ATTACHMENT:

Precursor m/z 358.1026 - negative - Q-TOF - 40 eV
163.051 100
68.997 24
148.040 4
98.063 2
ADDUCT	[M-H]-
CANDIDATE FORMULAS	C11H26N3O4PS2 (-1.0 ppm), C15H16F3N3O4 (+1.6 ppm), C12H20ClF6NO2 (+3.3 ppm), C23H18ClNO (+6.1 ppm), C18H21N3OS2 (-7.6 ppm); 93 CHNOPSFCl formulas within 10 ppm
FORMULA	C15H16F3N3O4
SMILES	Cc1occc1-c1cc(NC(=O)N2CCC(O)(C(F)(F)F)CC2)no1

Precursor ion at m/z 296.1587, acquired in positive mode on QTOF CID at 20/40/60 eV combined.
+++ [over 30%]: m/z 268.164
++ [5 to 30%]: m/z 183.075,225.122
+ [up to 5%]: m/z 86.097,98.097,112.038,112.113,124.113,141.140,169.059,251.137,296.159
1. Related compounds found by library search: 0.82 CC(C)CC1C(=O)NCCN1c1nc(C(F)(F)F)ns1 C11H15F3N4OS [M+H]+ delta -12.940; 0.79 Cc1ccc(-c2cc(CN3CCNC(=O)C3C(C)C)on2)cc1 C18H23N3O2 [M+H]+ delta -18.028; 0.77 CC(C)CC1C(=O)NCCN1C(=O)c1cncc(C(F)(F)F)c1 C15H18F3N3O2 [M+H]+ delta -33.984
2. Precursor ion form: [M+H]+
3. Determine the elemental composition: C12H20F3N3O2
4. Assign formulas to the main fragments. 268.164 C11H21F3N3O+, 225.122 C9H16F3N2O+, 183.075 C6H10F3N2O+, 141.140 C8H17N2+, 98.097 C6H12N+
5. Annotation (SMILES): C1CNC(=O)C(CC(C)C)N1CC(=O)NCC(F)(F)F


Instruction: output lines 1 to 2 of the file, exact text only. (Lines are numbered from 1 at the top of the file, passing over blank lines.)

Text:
Precursor m/z 358.1026 - negative - Q-TOF - 40 eV
163.051 100